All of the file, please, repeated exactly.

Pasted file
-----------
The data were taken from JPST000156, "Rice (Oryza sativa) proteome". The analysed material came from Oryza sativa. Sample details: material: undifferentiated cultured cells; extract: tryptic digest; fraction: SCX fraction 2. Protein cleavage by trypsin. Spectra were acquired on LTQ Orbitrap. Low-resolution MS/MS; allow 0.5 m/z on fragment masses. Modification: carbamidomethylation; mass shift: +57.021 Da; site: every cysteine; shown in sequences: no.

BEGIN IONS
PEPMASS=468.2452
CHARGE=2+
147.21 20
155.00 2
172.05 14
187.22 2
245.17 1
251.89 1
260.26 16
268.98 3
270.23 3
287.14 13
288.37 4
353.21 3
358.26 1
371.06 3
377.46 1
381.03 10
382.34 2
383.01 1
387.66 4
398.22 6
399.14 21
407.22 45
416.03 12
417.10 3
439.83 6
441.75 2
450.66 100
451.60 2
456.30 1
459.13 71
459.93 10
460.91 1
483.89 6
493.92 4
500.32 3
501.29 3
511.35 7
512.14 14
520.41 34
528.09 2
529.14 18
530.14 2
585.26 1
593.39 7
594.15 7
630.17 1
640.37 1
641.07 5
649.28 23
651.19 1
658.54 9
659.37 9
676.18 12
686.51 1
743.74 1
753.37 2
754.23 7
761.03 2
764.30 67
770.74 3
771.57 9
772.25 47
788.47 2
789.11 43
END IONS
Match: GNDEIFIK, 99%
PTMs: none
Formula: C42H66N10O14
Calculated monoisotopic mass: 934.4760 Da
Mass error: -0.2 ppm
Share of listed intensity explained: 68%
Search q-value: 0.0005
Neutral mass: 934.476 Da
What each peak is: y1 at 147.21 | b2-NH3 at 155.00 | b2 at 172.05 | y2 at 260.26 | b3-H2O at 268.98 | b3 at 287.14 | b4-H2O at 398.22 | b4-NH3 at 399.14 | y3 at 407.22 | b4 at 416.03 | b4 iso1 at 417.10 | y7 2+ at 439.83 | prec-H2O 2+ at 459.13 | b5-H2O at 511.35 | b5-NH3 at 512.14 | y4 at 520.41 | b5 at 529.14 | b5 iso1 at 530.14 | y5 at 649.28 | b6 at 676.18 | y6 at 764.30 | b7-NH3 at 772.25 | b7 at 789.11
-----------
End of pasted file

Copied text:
The data were taken from JPST000156, "Rice (Oryza sativa) proteome". The analysed material came from Oryza sativa. Sample details: material: undifferentiated cultured cells; extract: tryptic digest; fraction: SCX fraction 2. Protein cleavage by trypsin. Spectra were acquired on LTQ Orbitrap. Low-resolution MS/MS; allow 0.5 m/z on fragment masses. Modification: carbamidomethylation; mass shift: +57.021 Da; site: every cysteine; shown in sequences: no.

BEGIN IONS
PEPMASS=468.2452
CHARGE=2+
147.21 20
155.00 2
172.05 14
187.22 2
245.17 1
251.89 1
260.26 16
268.98 3
270.23 3
287.14 13
288.37 4
353.21 3
358.26 1
371.06 3
377.46 1
381.03 10
382.34 2
383.01 1
387.66 4
398.22 6
399.14 21
407.22 45
416.03 12
417.10 3
439.83 6
441.75 2
450.66 100
451.60 2
456.30 1
459.13 71
459.93 10
460.91 1
483.89 6
493.92 4
500.32 3
501.29 3
511.35 7
512.14 14
520.41 34
528.09 2
529.14 18
530.14 2
585.26 1
593.39 7
594.15 7
630.17 1
640.37 1
641.07 5
649.28 23
651.19 1
658.54 9
659.37 9
676.18 12
686.51 1
743.74 1
753.37 2
754.23 7
761.03 2
764.30 67
770.74 3
771.57 9
772.25 47
788.47 2
789.11 43
END IONS
Match: GNDEIFIK, 99%
PTMs: none
Formula: C42H66N10O14
Calculated monoisotopic mass: 934.4760 Da
Mass error: -0.2 ppm
Share of listed intensity explained: 68%
Search q-value: 0.0005
Neutral mass: 934.476 Da
What each peak is: y1 at 147.21 | b2-NH3 at 155.00 | b2 at 172.05 | y2 at 260.26 | b3-H2O at 268.98 | b3 at 287.14 | b4-H2O at 398.22 | b4-NH3 at 399.14 | y3 at 407.22 | b4 at 416.03 | b4 iso1 at 417.10 | y7 2+ at 439.83 | prec-H2O 2+ at 459.13 | b5-H2O at 511.35 | b5-NH3 at 512.14 | y4 at 520.41 | b5 at 529.14 | b5 iso1 at 530.14 | y5 at 649.28 | b6 at 676.18 | y6 at 764.30 | b7-NH3 at 772.25 | b7 at 789.11